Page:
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At The Marq Singapore: 1990 Ch Pétrus with 1996 D.R.C. Échezeaux, Romanée-St-Vivant

August 11, 2017

20170803_185951When I received an invitation from Simon Cheong, the name behind SC Global, to a casual dinner on 03 August 2017 at The Marq on Paterson Hill, Singapore, I knew it would be anything but ordinary. If you’ve had the chance to meet Simon, you wouldn’t have guessed that beneath his generosity, humility and genuine warmth lay a relentless ambition to produce the very best in luxury real estate projects that has propelled SC Global, a true home-grown Singaporean brand, into international recognition. Its flagship enterprise, The Marq, defines the design language and lifestyle philosophy that SC Global stands for. Comprising only 66 units within twin towers of 24 storeys set within lush and sprawling grounds atop the gentle mound of Paterson Hill, the dinner I attended took place at its show apartment on the 21st floor of the Signature Tower (the other being the Premier Tower).


Perfect for skinny dipping

When I arrived, the concierge was already expecting me and I was ushered to the elevator which I found myself sharing with the great Mr Oei Hong Leong, who was also headed for the same destination. As I stepped in, I found myself in a beautiful 6000 sq ft apartment occupying the entire floor. Double volume ceilings of 6.5 metres adorn each hall, exuding acres of space and airiness typically found only in good-class bungalows. Extruding externally into open space is your very own 15-metre lap pool (ending in an outdoor jacuzzi) cantilevered over the skyline of Orchard Boulevard, flanked on one side by a wooden sundeck while infinity awaits you at the other edge, thankfully guarded by a glass panel just enough to stop you from swimming off the edge in your drunken state. 20170803_190434The whole apartment has been carefully anointed in tasteful modern décor by The French House of Hermés with every amenity imaginable for ultra-luxurious living: exquisite chandelier for the dining area, kitchen designed and equipped by Miéle (with the help of Chan Soo Khian, another Singaporean talent also responsible for the Soori Resort, Bali), spacious rooms, the master room especially inviting, complete with an unparalleled 360-degree panorama and concierge service to take care of your every need. In short, it’s everything a GCB has, and more, all laid out within an ultra-luxurious apartment. I caught sight of a violoncello standing at a corner of the living area. As if he’d read my mind, Simon came over saying it doesn’t belong to Yo-Yo Ma although the famous cellist had, in fact, performed some Bach inside this very apartment itself on his Stradivarius. Now that’s really something!! As we relaxed in the luxurious soothing ambience of this beautiful masterpiece in designer living, soaking in the majestic panorama enhanced by a pair of Wilson Alexia speakers (powered by Krell monoblocs, of course) that produced sounds of unforced clarity and natural balance, I found that Kok Hong had slipped me a glass of 2003 Champagne Dom Pérignon Rosé. Dull orange, this champagne exuded mild aromas of grapefruit, honeysuckle and aged mandarins, equally gentle on its entry, infinitely soft and feminine, opening up with great clarity and detail coupled with a stern minerally streak without the usual extreme dryness that usually accompanies rosé champagne. Very fine. I congratulated Kok Hong for being the sommelier of choice not only for FICOFI, but for some of the most powerful market movers in Singapore as well, for the small group of guests that Simon had invited were not only his close buddies; their names also read like a Who’s Who.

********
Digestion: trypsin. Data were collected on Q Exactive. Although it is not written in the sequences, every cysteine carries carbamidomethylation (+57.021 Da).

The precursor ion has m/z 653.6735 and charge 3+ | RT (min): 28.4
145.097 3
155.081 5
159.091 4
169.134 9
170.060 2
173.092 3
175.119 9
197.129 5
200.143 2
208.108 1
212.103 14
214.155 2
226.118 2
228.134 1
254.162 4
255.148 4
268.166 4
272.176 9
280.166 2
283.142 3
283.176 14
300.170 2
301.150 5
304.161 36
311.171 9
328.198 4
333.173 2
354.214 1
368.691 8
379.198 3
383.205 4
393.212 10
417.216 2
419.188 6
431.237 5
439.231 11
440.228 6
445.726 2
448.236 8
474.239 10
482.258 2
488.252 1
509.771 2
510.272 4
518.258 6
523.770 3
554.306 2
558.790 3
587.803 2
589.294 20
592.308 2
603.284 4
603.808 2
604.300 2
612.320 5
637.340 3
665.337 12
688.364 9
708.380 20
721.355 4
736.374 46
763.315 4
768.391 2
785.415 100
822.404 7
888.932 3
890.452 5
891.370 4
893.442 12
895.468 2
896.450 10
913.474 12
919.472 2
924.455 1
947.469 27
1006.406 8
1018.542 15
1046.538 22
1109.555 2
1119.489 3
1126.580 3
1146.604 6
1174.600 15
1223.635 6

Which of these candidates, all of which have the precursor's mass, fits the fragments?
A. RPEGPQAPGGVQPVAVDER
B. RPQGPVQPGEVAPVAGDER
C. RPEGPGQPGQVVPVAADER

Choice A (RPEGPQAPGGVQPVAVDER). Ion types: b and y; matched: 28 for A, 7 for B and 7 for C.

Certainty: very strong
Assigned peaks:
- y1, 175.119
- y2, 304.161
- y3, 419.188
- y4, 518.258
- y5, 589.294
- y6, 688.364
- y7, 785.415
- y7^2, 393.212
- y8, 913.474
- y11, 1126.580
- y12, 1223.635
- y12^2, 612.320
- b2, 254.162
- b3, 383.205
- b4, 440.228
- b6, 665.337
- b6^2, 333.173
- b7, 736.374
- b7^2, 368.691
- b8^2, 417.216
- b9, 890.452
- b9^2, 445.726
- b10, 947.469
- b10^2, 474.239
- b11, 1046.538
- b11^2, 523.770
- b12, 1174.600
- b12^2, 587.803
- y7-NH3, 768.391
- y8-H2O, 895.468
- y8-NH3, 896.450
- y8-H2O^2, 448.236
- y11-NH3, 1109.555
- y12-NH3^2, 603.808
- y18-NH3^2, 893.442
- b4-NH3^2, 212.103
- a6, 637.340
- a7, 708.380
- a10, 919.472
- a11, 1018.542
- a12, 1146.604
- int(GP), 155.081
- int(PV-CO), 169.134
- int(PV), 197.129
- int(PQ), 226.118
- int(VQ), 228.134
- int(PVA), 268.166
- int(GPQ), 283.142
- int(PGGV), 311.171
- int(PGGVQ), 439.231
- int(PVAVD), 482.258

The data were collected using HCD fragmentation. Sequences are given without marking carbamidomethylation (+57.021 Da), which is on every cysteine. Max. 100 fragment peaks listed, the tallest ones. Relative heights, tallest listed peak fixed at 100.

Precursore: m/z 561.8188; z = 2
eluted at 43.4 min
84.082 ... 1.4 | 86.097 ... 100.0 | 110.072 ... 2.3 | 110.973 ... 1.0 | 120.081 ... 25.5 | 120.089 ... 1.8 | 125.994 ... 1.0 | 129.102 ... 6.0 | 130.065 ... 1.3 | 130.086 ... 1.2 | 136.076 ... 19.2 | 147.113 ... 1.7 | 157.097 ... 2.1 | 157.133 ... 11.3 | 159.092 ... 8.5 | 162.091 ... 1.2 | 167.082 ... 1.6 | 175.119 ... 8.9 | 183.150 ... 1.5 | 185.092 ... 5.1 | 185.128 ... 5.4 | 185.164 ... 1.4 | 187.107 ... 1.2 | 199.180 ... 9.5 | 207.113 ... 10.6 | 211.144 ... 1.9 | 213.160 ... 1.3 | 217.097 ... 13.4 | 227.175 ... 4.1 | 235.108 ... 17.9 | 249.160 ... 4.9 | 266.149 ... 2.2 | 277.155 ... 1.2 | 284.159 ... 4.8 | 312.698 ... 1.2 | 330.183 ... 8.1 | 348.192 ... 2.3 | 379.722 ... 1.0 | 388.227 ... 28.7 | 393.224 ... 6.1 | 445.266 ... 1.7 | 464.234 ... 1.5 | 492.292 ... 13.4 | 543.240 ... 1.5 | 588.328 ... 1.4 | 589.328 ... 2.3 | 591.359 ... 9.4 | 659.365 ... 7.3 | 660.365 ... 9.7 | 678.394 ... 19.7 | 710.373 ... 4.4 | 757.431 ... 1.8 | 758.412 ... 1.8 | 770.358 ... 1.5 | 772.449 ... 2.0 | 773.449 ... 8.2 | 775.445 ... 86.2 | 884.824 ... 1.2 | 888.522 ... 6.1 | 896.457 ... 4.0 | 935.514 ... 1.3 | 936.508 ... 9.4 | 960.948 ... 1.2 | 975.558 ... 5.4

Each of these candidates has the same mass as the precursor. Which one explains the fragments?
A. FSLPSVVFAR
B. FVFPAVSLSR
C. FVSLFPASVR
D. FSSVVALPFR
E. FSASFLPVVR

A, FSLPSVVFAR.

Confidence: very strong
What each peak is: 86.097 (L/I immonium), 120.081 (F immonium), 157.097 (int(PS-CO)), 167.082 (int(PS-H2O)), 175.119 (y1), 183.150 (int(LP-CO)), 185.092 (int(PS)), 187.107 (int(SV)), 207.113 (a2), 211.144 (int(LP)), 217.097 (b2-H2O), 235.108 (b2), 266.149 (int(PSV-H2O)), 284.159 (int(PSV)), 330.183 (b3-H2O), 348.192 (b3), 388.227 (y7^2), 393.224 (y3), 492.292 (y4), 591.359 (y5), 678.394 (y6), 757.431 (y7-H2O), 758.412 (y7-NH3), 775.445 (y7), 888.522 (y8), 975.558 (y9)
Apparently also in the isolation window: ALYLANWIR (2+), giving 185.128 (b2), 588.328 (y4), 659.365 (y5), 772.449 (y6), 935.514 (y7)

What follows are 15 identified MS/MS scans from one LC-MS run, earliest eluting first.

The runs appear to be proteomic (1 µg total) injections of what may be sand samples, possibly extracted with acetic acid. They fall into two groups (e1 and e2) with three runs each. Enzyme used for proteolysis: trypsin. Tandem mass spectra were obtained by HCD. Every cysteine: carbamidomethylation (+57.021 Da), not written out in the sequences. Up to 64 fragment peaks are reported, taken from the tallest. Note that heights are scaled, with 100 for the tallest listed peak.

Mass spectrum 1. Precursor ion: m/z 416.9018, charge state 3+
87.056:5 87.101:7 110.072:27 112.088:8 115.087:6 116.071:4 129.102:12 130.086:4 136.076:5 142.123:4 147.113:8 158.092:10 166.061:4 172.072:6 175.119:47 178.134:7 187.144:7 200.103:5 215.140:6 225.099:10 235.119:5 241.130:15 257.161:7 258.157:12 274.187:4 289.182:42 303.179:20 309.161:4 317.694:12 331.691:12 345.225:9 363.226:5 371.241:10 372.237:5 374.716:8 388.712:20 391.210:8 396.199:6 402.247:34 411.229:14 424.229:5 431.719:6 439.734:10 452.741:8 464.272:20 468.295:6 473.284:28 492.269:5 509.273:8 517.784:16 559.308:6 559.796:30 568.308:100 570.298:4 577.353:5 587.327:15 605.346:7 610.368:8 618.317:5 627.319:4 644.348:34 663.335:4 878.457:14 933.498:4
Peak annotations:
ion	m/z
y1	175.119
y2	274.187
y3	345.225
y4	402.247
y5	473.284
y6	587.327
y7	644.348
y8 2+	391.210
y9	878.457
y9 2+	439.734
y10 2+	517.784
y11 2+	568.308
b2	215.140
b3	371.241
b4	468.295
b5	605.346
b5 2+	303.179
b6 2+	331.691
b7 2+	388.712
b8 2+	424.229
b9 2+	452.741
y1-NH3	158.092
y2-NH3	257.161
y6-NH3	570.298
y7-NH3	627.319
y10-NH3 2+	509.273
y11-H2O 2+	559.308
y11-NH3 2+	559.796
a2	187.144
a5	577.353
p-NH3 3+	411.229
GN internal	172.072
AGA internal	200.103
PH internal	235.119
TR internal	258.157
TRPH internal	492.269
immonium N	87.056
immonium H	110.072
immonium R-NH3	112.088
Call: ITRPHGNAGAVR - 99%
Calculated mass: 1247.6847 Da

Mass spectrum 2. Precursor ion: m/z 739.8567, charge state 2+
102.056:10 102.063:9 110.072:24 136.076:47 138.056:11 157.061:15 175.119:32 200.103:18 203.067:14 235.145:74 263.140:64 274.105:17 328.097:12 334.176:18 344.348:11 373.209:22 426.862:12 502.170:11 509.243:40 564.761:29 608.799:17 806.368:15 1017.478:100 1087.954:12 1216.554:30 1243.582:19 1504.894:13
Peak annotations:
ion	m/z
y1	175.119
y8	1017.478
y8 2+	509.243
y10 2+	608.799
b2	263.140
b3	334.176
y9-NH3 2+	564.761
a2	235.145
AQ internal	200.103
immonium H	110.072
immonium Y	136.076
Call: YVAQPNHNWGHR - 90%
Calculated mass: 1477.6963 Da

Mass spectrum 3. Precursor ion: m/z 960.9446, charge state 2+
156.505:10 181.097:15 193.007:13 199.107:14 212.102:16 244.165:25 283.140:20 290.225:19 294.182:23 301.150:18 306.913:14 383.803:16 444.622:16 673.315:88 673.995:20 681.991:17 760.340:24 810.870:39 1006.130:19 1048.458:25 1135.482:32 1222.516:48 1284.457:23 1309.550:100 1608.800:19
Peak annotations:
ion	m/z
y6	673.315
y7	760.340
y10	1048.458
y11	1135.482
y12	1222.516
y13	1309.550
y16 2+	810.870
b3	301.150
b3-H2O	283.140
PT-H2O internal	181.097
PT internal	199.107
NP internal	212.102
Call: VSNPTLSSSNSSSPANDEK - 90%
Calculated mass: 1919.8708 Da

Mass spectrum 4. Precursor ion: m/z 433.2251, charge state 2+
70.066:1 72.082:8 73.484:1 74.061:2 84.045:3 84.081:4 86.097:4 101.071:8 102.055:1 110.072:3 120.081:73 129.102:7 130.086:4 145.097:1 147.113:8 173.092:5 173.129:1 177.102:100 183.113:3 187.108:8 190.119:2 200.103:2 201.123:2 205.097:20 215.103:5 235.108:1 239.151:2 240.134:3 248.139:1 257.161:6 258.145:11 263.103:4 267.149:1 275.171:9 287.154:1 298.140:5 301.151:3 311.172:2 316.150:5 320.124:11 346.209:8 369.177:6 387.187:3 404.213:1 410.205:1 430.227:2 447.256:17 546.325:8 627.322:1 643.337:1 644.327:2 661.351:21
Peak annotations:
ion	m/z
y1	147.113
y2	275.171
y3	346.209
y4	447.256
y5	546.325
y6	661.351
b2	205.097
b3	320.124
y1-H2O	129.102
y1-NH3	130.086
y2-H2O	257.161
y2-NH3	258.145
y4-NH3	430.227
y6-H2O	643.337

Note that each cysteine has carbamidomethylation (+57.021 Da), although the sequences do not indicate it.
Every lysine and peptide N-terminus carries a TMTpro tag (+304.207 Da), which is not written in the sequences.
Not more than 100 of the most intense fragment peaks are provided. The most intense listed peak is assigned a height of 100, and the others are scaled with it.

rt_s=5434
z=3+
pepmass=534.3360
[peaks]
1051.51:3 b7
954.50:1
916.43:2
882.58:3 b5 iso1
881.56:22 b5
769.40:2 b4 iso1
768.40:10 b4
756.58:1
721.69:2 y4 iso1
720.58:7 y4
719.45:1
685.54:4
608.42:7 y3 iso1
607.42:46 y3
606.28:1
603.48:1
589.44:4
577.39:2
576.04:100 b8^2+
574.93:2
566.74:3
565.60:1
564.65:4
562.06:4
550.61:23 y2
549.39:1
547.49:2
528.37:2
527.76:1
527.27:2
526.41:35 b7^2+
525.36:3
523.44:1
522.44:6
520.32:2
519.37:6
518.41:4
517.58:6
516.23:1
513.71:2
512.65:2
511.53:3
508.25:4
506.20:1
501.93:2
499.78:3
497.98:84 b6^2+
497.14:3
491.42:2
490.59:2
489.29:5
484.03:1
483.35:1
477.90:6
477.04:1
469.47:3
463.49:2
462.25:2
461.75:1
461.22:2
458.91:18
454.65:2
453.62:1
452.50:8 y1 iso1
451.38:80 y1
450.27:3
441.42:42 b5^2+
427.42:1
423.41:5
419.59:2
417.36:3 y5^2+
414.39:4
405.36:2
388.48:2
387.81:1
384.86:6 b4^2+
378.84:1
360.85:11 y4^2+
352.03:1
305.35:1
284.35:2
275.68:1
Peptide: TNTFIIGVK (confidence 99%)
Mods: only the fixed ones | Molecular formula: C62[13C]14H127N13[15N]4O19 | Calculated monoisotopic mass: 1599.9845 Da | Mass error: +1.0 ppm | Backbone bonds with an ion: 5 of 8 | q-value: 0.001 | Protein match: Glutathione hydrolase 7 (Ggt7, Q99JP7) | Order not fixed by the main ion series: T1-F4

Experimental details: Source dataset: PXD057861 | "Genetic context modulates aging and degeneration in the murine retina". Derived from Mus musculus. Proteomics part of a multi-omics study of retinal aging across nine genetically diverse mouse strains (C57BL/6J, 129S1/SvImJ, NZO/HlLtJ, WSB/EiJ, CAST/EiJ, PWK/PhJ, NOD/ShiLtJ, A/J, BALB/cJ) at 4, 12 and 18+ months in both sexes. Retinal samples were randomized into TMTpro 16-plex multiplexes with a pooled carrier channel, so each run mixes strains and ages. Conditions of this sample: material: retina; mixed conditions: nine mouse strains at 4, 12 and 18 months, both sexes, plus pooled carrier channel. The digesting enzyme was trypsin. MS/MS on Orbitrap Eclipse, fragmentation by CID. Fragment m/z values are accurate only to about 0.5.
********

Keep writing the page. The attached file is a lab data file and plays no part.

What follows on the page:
For this evening, Simon had arranged for a private chef, along with a team of requisite wait-staff, to prepare a delectable 5-course Chinese dinner from the apartment’s kitchen, proving that the Miele-equipped facility meets professional standards. The wines were supervised by Dr Ngoi, focusing on quality without sacrificing quantity, generously supplied by himself and Simon. My eyes almost popped when I saw the line-up; certainly only the most refined choices will suffice for such refinement in company and setting! We began with the solitary white of the evening, a 2011 Domaine Henri Boillot Corton-Charlemagne Grand Cru, poured from magnum. Proffering a deep exuberant bouquet of white flowers, brioche and creme de la crème with some early complexity, this wine was surprisingly gentle in spite of its beautiful concentration, acidity and depth supported by recessed limestone minerals, quite expansive at the finish with further notes of nutmeg and exotic spices. Very lovely.